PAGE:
If you look at a modern-day Toyota model such as the C-HR crossover or the all-new Camry, you might just notice that the Japanese automaker has stopped playing it safe with its designs.
Responsible in part for this development is 43-year old American designer Ian Cartabiano, a studio chief designer at Toyota's Calty Design Research Inc.
While many automobile manufacturers are hedging their bets on all-electric cars, Toyota remains committed to developing both hydrogen, hybrid and electric vehicles.
During discussions with Car Advice in Australia, the Japanese marque’s local product public relations manager Stephen Coughlan said Toyota is prepared for whatever direction the industry may head.
Those inside the local division of the world’s largest car manufacturer, Toyota, say while other brands might be focussing attention on a single future powertrain technology, they’re confident the Japanese marque’s broader approach will prove successful in the long run.
Speaking to CarAdvice at the 2017 Rally South Australia, Toyota Australia’s product public relations manager, Stephen Coughlan, said although current local infrastructure might be lagging behind that seen in other countries, long term, the brand should have enough alternatives to cover a wide array of future possibilities and outcomes.
The Tacoma has been around for some 25 years and Toyota has been in the small truck business for more than 40, so it’s no surprise the Toyota Tacoma is one of the most popular midsize pickups on the road. The Tacoma is at the core of a fiercely loyal and passionate enthusiast community that has many repeat owners.
Toyota said Tuesday it is launching a new GR sports car series sub-brand in Japan that it plans to eventually expand beyond that country.
The GR series is named for Gazoo Racing, a company within Toyota, and is based on three tiers of performance. The top of the line is GRMN, short for Gazoo Racing Masters of Nürburgring, which features a tuned engine. The mid-range is the GR, which gets full aero parts, Recaro seats and Sachs shocks, while the entry-level GR Sport is also available in minivans and offers features like special tuned suspension, aluminum pedals and other features, depending on the model. The brand will also offer aftermarket GR Parts.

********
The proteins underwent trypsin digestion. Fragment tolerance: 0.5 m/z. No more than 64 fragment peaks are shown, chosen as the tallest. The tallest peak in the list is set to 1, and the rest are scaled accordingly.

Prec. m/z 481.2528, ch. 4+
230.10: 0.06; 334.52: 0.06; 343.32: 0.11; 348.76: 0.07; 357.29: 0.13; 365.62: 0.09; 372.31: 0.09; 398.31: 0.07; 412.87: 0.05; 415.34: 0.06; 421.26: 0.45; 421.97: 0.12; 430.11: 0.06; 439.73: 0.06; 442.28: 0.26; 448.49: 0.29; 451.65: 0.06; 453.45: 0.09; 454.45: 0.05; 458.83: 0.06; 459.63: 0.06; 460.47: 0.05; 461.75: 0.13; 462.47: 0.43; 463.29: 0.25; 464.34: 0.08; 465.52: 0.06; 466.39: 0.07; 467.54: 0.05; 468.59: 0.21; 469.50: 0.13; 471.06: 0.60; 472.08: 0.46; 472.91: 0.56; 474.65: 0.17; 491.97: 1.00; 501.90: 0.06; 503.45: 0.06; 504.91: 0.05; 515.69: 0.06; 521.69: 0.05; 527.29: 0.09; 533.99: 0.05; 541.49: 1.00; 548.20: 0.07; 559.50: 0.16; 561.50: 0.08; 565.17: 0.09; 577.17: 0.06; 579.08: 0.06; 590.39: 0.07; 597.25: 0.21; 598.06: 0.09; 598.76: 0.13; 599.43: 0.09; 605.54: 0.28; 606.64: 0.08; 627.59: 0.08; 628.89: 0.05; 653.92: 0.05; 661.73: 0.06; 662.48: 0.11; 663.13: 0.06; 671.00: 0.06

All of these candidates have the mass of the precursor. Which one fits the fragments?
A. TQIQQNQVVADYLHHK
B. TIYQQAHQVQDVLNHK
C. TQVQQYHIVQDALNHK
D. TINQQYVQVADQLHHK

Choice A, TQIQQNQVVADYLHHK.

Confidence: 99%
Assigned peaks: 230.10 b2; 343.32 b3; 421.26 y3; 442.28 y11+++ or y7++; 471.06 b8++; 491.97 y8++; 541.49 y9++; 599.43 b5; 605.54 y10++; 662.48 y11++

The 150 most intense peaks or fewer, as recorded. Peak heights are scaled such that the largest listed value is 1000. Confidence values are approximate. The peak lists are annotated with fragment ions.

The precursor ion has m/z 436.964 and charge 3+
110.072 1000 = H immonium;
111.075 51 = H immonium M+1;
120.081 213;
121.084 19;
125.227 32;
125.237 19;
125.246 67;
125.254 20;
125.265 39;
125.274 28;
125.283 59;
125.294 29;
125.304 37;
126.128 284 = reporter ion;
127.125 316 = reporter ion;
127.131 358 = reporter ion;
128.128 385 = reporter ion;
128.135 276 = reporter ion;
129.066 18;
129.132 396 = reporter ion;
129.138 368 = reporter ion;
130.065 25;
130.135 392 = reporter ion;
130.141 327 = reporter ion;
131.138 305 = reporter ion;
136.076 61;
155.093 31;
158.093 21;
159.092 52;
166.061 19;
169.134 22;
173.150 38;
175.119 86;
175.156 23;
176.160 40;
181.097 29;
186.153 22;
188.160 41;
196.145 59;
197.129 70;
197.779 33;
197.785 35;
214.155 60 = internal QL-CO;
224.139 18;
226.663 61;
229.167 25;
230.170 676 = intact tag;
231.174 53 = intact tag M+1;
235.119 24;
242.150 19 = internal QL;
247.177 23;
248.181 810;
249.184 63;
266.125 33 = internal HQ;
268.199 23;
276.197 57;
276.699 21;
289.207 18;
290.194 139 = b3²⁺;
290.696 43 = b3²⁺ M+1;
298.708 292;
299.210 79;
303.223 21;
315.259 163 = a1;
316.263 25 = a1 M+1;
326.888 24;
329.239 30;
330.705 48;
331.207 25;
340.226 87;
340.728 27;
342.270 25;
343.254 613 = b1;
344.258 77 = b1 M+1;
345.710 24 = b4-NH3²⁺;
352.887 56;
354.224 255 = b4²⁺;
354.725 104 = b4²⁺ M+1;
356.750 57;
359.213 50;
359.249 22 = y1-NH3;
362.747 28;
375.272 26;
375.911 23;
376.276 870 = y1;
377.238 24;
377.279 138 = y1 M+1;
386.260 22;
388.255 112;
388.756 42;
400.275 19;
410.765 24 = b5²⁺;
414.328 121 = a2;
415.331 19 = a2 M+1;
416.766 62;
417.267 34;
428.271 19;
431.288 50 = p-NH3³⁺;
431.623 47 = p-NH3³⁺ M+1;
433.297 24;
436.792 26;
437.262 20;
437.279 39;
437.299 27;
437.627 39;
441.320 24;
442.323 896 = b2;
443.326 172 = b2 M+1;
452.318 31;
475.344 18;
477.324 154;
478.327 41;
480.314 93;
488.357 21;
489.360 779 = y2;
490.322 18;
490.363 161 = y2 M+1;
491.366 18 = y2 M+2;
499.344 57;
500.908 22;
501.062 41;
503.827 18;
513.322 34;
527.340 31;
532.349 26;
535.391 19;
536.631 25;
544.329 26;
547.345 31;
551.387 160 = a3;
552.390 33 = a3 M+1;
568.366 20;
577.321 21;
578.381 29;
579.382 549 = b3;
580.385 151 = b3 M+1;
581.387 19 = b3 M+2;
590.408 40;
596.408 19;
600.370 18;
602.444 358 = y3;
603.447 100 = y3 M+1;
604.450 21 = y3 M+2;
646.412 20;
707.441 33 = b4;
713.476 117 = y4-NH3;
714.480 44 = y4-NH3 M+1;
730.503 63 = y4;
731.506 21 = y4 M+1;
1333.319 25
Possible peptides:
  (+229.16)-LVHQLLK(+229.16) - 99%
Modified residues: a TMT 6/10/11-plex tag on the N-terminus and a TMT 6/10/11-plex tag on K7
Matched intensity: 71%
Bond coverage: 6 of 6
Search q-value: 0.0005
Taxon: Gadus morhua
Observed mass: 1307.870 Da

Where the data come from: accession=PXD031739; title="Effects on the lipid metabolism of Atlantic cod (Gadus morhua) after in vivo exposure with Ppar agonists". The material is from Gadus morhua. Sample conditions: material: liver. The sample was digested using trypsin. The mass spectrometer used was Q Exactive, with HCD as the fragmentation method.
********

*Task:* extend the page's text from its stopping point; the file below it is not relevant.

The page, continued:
Think Toyota offers an extensive lineup in America? Well it does. But it has even more models back in its home market. And yes, that includes trucks – one of which is now returning to Japan while the other is just leaving.
On its way out is the FJ Cruiser, a model which was withdrawn from the North American market a little over a year ago already, but which is now taking its final tour of the Japanese islands before being retired there as well.
The new Yaris GRMN is Toyota’s hotly anticipated return to the hot hatch market but as it turns out the company will offer it in just 400 examples, 100 of which will become available in the UK.
Toyota UK announced the pricing details of the limited Yaris GRMN, which starts from £26,295. This makes the new Japanese hot hatch significantly more expensive from similarly sized rivals like the Renault Clio RS, the Peugeot 208 GTI and the Opel Corsa OPC which are priced between £20,000 and £22,000. Even the upcoming three-cylinder Ford Fiesta ST is expected to start under £20,000, once it arrives in 2018.
Despite the Toyota HiLux dominating local sales figures for the last sixth months consecutively – and taking out top honours in 2016 – the Japanese car maker’s local division says it’s taking the market and the segment seriously, with more upgrades and improvements to the hard-working model well and truly in the pipeline.
"We're certainly not going to rest on our laurels," Toyota Australia product public relations manager Stephen Coughlan told CarAdvice.